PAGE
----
For a number of reasons, granite remains the most popular countertop surface used in high-end homes. The beauty of granite’s complicated patterns and its long-lived durability are key drivers of that appeal; however, it is also a relatively expensive material. Proper care of granite, therefore, is essential for homeowners.
When well cared for, granite countertops will last more than a lifetime. Here are some main steps and maintenance habits you can take to make sure your granite countertop always looks its best.
Granite is natural stone, so it needs to be sealed, in order to create a nonporous finish that will protect it from stains. Professional installers will generally seal the countertop as part of the installation process, but it will still need re-sealing at least once per year. White granite, which is more likely to show stains than darker-colored granite, may require sealing more frequently.
A simple test to see if your granite countertop could use sealing is to drip some water on the surface. If the water beads up, the countertop is sealed. If the water is absorbed into the stone, it’s now time to re-seal the granite.
Luckily, applying sealer is a pretty simple project. To begin, make sure the counter is clean and dry. Heeding the instructions on the product, use a clean, dry cloth to apply the sealer. After it dries, apply a second coat. Wait at least 24 hours for the sealant to fully cure and become water repellent before doing any food preparation on the counter.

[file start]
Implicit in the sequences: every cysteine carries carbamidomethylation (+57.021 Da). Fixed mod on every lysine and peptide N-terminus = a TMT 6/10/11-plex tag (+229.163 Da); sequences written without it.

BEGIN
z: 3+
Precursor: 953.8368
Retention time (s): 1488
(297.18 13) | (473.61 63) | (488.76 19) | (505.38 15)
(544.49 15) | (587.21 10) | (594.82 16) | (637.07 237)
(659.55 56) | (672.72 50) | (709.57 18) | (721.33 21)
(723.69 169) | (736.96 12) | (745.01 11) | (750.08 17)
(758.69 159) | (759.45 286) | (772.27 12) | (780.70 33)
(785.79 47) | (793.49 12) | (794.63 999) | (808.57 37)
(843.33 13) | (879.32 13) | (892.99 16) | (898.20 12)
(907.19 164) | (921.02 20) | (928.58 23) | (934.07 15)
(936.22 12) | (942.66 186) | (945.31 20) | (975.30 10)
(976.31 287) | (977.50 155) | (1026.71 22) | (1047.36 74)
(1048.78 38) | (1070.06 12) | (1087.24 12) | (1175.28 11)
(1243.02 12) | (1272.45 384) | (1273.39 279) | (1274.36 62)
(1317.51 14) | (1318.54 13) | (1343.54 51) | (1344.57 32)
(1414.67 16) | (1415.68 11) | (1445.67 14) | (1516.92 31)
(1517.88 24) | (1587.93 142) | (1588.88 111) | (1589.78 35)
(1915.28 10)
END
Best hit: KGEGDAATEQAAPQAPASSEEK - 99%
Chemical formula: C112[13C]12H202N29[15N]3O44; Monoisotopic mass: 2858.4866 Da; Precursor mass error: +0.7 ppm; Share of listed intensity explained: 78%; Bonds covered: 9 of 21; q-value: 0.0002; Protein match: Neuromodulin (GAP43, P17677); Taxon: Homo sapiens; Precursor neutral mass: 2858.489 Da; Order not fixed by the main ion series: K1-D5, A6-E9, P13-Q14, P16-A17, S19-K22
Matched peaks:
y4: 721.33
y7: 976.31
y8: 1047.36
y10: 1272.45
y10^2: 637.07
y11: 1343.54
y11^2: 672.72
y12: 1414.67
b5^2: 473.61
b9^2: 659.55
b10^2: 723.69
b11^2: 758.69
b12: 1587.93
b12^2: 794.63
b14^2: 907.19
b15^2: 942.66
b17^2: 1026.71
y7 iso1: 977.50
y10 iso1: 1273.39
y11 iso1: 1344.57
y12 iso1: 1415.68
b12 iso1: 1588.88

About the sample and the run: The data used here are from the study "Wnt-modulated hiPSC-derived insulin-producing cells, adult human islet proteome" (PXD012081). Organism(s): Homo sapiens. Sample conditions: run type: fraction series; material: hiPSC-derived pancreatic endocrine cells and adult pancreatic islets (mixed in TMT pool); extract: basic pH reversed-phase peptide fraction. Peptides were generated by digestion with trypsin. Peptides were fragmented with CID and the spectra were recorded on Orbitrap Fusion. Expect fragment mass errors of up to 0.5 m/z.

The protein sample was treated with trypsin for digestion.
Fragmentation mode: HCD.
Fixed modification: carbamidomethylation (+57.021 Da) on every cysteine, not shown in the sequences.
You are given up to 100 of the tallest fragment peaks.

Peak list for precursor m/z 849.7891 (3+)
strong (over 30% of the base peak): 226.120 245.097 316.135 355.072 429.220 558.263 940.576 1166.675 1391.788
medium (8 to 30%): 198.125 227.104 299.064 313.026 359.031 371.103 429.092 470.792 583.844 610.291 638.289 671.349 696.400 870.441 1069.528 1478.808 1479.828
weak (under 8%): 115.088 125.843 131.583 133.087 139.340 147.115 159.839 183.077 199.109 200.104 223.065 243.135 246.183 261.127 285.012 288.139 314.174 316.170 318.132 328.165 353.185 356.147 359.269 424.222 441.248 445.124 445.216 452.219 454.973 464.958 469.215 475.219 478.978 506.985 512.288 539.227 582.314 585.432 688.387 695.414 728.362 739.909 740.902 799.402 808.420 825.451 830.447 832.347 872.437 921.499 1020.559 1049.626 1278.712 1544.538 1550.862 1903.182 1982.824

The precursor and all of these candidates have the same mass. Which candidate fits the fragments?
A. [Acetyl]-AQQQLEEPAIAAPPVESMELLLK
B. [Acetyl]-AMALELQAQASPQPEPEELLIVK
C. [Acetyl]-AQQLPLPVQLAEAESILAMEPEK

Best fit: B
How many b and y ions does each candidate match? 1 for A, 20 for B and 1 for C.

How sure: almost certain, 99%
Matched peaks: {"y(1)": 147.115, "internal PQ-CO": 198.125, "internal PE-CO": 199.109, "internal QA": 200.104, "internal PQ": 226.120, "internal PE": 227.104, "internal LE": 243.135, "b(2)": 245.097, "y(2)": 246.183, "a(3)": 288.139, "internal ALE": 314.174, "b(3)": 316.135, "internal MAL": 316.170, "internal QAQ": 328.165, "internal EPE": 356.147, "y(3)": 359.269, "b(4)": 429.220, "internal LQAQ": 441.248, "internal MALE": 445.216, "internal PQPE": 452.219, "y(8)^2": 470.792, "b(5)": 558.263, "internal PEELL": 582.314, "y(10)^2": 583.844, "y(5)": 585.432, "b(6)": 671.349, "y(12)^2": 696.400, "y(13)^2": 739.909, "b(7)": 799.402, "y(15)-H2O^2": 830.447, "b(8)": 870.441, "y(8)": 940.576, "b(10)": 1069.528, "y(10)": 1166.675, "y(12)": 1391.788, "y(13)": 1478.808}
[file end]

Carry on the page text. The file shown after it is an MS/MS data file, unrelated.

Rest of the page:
Once your granite countertop is sealed, daily cleaning and maintenance is fairly easy. Dust the surface with a soft cloth and use either plain water or a mild soap when wiping the counter down. For situations that require extra cleaning, a special stone cleaner with a neutral pH is best. Don’t ever use cleansers with abrasives or harsh chemicals on granite.
Even when you’ve done everything right to care for your granite countertop, sometimes situations occur that require special methods. For example, to remove oily stains that have leeched into the surface, apply a paste of baking soda and dish soap. Let the paste sit on the stain overnight, covered with plastic wrap, then rinse it clean the next day. In cases where your countertop has scratches, as well as stains that are tough to remove, enlist the help of a stone care expert.
A polished finish remains the most popular choice for granite countertops, however there are other finishes, too, like honed, leathered or matte, which offer added texture. Enhanced methods must be used for these finishes, which are usually more absorbent; a special penetrating sealer is recommended in these cases, to protect the granite from stains, bacteria and moisture.
Even when sealed, these custom finishes may still show blemishes and/or discoloration when wet, especially on black granite. This is usually harmless and will disappear when dry.
Like other materials, granite countertops require their own specific brand of care, but the effort is well worth it when one considers the value of a granite countertop, its beauty and the lifetime of use it gets. Granite may be more expensive than manufactured materials, but it’s worth every penny, and with proper care it will keep giving back to you, year after year.